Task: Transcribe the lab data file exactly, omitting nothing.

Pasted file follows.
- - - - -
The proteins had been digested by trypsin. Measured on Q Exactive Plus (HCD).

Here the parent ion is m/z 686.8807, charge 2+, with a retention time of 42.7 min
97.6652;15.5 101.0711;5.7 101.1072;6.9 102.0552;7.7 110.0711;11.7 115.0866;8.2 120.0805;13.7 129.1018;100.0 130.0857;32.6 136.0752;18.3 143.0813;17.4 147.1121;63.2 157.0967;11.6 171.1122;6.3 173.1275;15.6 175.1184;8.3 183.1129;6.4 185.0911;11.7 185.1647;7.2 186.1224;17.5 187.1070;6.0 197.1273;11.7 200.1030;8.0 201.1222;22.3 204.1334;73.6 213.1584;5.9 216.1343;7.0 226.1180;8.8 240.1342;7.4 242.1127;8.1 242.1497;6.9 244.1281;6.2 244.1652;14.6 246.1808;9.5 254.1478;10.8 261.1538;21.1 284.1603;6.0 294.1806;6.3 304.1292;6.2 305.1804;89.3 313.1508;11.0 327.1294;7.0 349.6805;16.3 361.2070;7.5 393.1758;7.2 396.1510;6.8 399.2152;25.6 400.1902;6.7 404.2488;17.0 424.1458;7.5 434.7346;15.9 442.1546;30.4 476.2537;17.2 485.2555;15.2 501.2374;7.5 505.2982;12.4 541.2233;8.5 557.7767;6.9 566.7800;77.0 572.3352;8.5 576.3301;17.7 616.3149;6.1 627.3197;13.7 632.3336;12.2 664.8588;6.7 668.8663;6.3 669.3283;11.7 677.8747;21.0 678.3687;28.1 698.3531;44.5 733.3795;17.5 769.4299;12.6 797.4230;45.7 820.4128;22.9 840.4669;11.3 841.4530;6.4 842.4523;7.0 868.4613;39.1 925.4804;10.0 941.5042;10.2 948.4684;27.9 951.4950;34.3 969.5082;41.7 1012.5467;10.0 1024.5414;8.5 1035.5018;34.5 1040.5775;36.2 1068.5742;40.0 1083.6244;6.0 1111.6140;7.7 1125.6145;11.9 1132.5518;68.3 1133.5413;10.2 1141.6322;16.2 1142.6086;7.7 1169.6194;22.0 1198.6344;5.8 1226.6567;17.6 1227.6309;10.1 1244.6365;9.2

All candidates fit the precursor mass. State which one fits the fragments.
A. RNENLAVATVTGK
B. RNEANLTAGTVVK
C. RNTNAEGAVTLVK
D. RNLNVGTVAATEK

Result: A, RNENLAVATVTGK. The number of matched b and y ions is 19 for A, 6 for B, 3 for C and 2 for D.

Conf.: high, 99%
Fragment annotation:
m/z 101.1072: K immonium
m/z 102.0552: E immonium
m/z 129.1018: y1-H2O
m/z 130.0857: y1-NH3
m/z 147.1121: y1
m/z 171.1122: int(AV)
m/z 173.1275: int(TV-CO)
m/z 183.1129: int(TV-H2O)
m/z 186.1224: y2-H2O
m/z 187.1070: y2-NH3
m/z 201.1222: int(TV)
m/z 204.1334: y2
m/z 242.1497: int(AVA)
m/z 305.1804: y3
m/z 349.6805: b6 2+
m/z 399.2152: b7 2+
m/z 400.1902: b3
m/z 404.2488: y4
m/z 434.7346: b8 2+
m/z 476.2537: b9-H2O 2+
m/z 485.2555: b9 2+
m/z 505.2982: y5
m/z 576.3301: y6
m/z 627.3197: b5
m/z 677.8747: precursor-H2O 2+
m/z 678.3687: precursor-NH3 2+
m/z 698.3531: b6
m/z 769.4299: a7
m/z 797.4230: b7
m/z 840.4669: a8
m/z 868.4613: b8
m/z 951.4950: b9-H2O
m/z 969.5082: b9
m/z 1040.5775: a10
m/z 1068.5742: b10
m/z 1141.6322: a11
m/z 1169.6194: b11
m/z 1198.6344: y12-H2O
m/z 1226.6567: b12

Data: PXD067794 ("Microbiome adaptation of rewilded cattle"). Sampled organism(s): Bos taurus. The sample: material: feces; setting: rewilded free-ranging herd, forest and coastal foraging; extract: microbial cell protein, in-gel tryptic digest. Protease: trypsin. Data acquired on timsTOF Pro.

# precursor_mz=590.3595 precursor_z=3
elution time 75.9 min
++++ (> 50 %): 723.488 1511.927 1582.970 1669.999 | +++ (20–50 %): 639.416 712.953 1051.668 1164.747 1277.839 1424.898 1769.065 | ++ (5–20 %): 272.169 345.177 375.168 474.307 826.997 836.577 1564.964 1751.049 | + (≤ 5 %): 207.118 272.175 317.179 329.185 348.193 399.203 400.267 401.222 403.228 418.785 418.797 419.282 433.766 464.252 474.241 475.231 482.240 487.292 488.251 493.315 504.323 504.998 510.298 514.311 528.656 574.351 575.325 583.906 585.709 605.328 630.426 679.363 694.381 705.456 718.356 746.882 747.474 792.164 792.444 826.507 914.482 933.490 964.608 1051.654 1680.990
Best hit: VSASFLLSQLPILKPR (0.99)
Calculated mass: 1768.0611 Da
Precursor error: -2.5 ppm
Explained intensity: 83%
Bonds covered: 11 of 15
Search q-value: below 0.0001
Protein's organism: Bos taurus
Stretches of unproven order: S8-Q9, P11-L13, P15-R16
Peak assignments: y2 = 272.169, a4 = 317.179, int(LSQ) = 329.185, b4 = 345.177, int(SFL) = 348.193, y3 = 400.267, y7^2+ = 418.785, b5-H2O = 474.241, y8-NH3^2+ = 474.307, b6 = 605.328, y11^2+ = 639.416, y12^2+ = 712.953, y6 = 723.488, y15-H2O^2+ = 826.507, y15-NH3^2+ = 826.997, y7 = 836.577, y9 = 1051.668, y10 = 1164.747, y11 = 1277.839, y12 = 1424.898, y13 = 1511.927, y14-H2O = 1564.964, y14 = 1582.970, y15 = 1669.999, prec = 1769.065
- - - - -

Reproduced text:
The proteins had been digested by trypsin. Measured on Q Exactive Plus (HCD).

Here the parent ion is m/z 686.8807, charge 2+, with a retention time of 42.7 min
97.6652;15.5 101.0711;5.7 101.1072;6.9 102.0552;7.7 110.0711;11.7 115.0866;8.2 120.0805;13.7 129.1018;100.0 130.0857;32.6 136.0752;18.3 143.0813;17.4 147.1121;63.2 157.0967;11.6 171.1122;6.3 173.1275;15.6 175.1184;8.3 183.1129;6.4 185.0911;11.7 185.1647;7.2 186.1224;17.5 187.1070;6.0 197.1273;11.7 200.1030;8.0 201.1222;22.3 204.1334;73.6 213.1584;5.9 216.1343;7.0 226.1180;8.8 240.1342;7.4 242.1127;8.1 242.1497;6.9 244.1281;6.2 244.1652;14.6 246.1808;9.5 254.1478;10.8 261.1538;21.1 284.1603;6.0 294.1806;6.3 304.1292;6.2 305.1804;89.3 313.1508;11.0 327.1294;7.0 349.6805;16.3 361.2070;7.5 393.1758;7.2 396.1510;6.8 399.2152;25.6 400.1902;6.7 404.2488;17.0 424.1458;7.5 434.7346;15.9 442.1546;30.4 476.2537;17.2 485.2555;15.2 501.2374;7.5 505.2982;12.4 541.2233;8.5 557.7767;6.9 566.7800;77.0 572.3352;8.5 576.3301;17.7 616.3149;6.1 627.3197;13.7 632.3336;12.2 664.8588;6.7 668.8663;6.3 669.3283;11.7 677.8747;21.0 678.3687;28.1 698.3531;44.5 733.3795;17.5 769.4299;12.6 797.4230;45.7 820.4128;22.9 840.4669;11.3 841.4530;6.4 842.4523;7.0 868.4613;39.1 925.4804;10.0 941.5042;10.2 948.4684;27.9 951.4950;34.3 969.5082;41.7 1012.5467;10.0 1024.5414;8.5 1035.5018;34.5 1040.5775;36.2 1068.5742;40.0 1083.6244;6.0 1111.6140;7.7 1125.6145;11.9 1132.5518;68.3 1133.5413;10.2 1141.6322;16.2 1142.6086;7.7 1169.6194;22.0 1198.6344;5.8 1226.6567;17.6 1227.6309;10.1 1244.6365;9.2

All candidates fit the precursor mass. State which one fits the fragments.
A. RNENLAVATVTGK
B. RNEANLTAGTVVK
C. RNTNAEGAVTLVK
D. RNLNVGTVAATEK

Result: A, RNENLAVATVTGK. The number of matched b and y ions is 19 for A, 6 for B, 3 for C and 2 for D.

Conf.: high, 99%
Fragment annotation:
m/z 101.1072: K immonium
m/z 102.0552: E immonium
m/z 129.1018: y1-H2O
m/z 130.0857: y1-NH3
m/z 147.1121: y1
m/z 171.1122: int(AV)
m/z 173.1275: int(TV-CO)
m/z 183.1129: int(TV-H2O)
m/z 186.1224: y2-H2O
m/z 187.1070: y2-NH3
m/z 201.1222: int(TV)
m/z 204.1334: y2
m/z 242.1497: int(AVA)
m/z 305.1804: y3
m/z 349.6805: b6 2+
m/z 399.2152: b7 2+
m/z 400.1902: b3
m/z 404.2488: y4
m/z 434.7346: b8 2+
m/z 476.2537: b9-H2O 2+
m/z 485.2555: b9 2+
m/z 505.2982: y5
m/z 576.3301: y6
m/z 627.3197: b5
m/z 677.8747: precursor-H2O 2+
m/z 678.3687: precursor-NH3 2+
m/z 698.3531: b6
m/z 769.4299: a7
m/z 797.4230: b7
m/z 840.4669: a8
m/z 868.4613: b8
m/z 951.4950: b9-H2O
m/z 969.5082: b9
m/z 1040.5775: a10
m/z 1068.5742: b10
m/z 1141.6322: a11
m/z 1169.6194: b11
m/z 1198.6344: y12-H2O
m/z 1226.6567: b12

Data: PXD067794 ("Microbiome adaptation of rewilded cattle"). Sampled organism(s): Bos taurus. The sample: material: feces; setting: rewilded free-ranging herd, forest and coastal foraging; extract: microbial cell protein, in-gel tryptic digest. Protease: trypsin. Data acquired on timsTOF Pro.

# precursor_mz=590.3595 precursor_z=3
elution time 75.9 min
++++ (> 50 %): 723.488 1511.927 1582.970 1669.999 | +++ (20–50 %): 639.416 712.953 1051.668 1164.747 1277.839 1424.898 1769.065 | ++ (5–20 %): 272.169 345.177 375.168 474.307 826.997 836.577 1564.964 1751.049 | + (≤ 5 %): 207.118 272.175 317.179 329.185 348.193 399.203 400.267 401.222 403.228 418.785 418.797 419.282 433.766 464.252 474.241 475.231 482.240 487.292 488.251 493.315 504.323 504.998 510.298 514.311 528.656 574.351 575.325 583.906 585.709 605.328 630.426 679.363 694.381 705.456 718.356 746.882 747.474 792.164 792.444 826.507 914.482 933.490 964.608 1051.654 1680.990
Best hit: VSASFLLSQLPILKPR (0.99)
Calculated mass: 1768.0611 Da
Precursor error: -2.5 ppm
Explained intensity: 83%
Bonds covered: 11 of 15
Search q-value: below 0.0001
Protein's organism: Bos taurus
Stretches of unproven order: S8-Q9, P11-L13, P15-R16
Peak assignments: y2 = 272.169, a4 = 317.179, int(LSQ) = 329.185, b4 = 345.177, int(SFL) = 348.193, y3 = 400.267, y7^2+ = 418.785, b5-H2O = 474.241, y8-NH3^2+ = 474.307, b6 = 605.328, y11^2+ = 639.416, y12^2+ = 712.953, y6 = 723.488, y15-H2O^2+ = 826.507, y15-NH3^2+ = 826.997, y7 = 836.577, y9 = 1051.668, y10 = 1164.747, y11 = 1277.839, y12 = 1424.898, y13 = 1511.927, y14-H2O = 1564.964, y14 = 1582.970, y15 = 1669.999, prec = 1769.065